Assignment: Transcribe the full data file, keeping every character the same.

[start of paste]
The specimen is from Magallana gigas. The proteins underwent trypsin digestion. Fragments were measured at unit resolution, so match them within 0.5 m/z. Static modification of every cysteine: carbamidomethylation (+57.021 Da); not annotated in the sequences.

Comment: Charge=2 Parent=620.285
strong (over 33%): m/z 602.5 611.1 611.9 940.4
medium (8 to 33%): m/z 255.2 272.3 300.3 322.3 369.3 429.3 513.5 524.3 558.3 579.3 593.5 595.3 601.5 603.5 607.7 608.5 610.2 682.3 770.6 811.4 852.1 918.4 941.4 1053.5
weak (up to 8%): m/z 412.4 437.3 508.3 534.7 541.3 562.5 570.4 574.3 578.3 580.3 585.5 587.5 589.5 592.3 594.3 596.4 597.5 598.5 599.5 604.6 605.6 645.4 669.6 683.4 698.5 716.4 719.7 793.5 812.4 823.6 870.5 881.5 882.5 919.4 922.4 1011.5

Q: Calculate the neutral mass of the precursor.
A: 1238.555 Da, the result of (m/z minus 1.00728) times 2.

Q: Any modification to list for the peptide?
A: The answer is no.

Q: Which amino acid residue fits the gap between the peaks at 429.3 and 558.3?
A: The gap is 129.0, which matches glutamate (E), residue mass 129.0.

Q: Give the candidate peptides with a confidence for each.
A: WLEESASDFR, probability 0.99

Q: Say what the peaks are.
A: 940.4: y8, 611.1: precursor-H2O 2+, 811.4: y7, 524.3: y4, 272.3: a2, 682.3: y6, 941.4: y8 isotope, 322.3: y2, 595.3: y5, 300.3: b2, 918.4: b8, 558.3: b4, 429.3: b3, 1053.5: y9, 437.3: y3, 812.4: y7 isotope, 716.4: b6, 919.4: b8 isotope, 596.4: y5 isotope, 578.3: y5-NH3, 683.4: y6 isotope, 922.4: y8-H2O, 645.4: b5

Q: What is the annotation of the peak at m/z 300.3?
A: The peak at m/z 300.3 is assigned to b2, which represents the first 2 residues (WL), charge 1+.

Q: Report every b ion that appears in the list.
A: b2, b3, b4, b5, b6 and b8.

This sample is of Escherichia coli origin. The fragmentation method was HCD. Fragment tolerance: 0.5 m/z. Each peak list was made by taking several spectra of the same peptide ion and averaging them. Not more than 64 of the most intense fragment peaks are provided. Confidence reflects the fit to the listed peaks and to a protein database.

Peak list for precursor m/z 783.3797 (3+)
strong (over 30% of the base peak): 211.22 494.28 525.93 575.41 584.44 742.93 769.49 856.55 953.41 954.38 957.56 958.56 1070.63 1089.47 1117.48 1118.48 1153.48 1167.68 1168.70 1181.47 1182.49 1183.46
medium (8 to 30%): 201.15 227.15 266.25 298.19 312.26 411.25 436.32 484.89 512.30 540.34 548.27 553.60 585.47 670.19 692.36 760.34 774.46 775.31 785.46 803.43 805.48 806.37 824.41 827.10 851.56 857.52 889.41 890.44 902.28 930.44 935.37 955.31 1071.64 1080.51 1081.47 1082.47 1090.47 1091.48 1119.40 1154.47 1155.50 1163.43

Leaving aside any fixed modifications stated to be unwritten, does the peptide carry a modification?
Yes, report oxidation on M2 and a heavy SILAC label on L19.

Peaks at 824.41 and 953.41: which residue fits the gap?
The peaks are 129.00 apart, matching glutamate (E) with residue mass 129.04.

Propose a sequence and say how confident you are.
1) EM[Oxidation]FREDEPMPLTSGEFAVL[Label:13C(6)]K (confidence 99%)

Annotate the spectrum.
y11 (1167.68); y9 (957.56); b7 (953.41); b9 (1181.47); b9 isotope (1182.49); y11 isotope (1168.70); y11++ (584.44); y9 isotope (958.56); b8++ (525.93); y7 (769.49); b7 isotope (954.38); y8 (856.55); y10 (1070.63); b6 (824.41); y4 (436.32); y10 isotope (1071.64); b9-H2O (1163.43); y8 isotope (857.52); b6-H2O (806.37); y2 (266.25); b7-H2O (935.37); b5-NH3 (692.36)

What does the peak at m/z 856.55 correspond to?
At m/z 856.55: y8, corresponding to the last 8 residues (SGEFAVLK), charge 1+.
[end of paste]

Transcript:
The specimen is from Magallana gigas. The proteins underwent trypsin digestion. Fragments were measured at unit resolution, so match them within 0.5 m/z. Static modification of every cysteine: carbamidomethylation (+57.021 Da); not annotated in the sequences.

Comment: Charge=2 Parent=620.285
strong (over 33%): m/z 602.5 611.1 611.9 940.4
medium (8 to 33%): m/z 255.2 272.3 300.3 322.3 369.3 429.3 513.5 524.3 558.3 579.3 593.5 595.3 601.5 603.5 607.7 608.5 610.2 682.3 770.6 811.4 852.1 918.4 941.4 1053.5
weak (up to 8%): m/z 412.4 437.3 508.3 534.7 541.3 562.5 570.4 574.3 578.3 580.3 585.5 587.5 589.5 592.3 594.3 596.4 597.5 598.5 599.5 604.6 605.6 645.4 669.6 683.4 698.5 716.4 719.7 793.5 812.4 823.6 870.5 881.5 882.5 919.4 922.4 1011.5

Q: Calculate the neutral mass of the precursor.
A: 1238.555 Da, the result of (m/z minus 1.00728) times 2.

Q: Any modification to list for the peptide?
A: The answer is no.

Q: Which amino acid residue fits the gap between the peaks at 429.3 and 558.3?
A: The gap is 129.0, which matches glutamate (E), residue mass 129.0.

Q: Give the candidate peptides with a confidence for each.
A: WLEESASDFR, probability 0.99

Q: Say what the peaks are.
A: 940.4: y8, 611.1: precursor-H2O 2+, 811.4: y7, 524.3: y4, 272.3: a2, 682.3: y6, 941.4: y8 isotope, 322.3: y2, 595.3: y5, 300.3: b2, 918.4: b8, 558.3: b4, 429.3: b3, 1053.5: y9, 437.3: y3, 812.4: y7 isotope, 716.4: b6, 919.4: b8 isotope, 596.4: y5 isotope, 578.3: y5-NH3, 683.4: y6 isotope, 922.4: y8-H2O, 645.4: b5

Q: What is the annotation of the peak at m/z 300.3?
A: The peak at m/z 300.3 is assigned to b2, which represents the first 2 residues (WL), charge 1+.

Q: Report every b ion that appears in the list.
A: b2, b3, b4, b5, b6 and b8.

This sample is of Escherichia coli origin. The fragmentation method was HCD. Fragment tolerance: 0.5 m/z. Each peak list was made by taking several spectra of the same peptide ion and averaging them. Not more than 64 of the most intense fragment peaks are provided. Confidence reflects the fit to the listed peaks and to a protein database.

Peak list for precursor m/z 783.3797 (3+)
strong (over 30% of the base peak): 211.22 494.28 525.93 575.41 584.44 742.93 769.49 856.55 953.41 954.38 957.56 958.56 1070.63 1089.47 1117.48 1118.48 1153.48 1167.68 1168.70 1181.47 1182.49 1183.46
medium (8 to 30%): 201.15 227.15 266.25 298.19 312.26 411.25 436.32 484.89 512.30 540.34 548.27 553.60 585.47 670.19 692.36 760.34 774.46 775.31 785.46 803.43 805.48 806.37 824.41 827.10 851.56 857.52 889.41 890.44 902.28 930.44 935.37 955.31 1071.64 1080.51 1081.47 1082.47 1090.47 1091.48 1119.40 1154.47 1155.50 1163.43

Leaving aside any fixed modifications stated to be unwritten, does the peptide carry a modification?
Yes, report oxidation on M2 and a heavy SILAC label on L19.

Peaks at 824.41 and 953.41: which residue fits the gap?
The peaks are 129.00 apart, matching glutamate (E) with residue mass 129.04.

Propose a sequence and say how confident you are.
1) EM[Oxidation]FREDEPMPLTSGEFAVL[Label:13C(6)]K (confidence 99%)

Annotate the spectrum.
y11 (1167.68); y9 (957.56); b7 (953.41); b9 (1181.47); b9 isotope (1182.49); y11 isotope (1168.70); y11++ (584.44); y9 isotope (958.56); b8++ (525.93); y7 (769.49); b7 isotope (954.38); y8 (856.55); y10 (1070.63); b6 (824.41); y4 (436.32); y10 isotope (1071.64); b9-H2O (1163.43); y8 isotope (857.52); b6-H2O (806.37); y2 (266.25); b7-H2O (935.37); b5-NH3 (692.36)

What does the peak at m/z 856.55 correspond to?
At m/z 856.55: y8, corresponding to the last 8 residues (SGEFAVLK), charge 1+.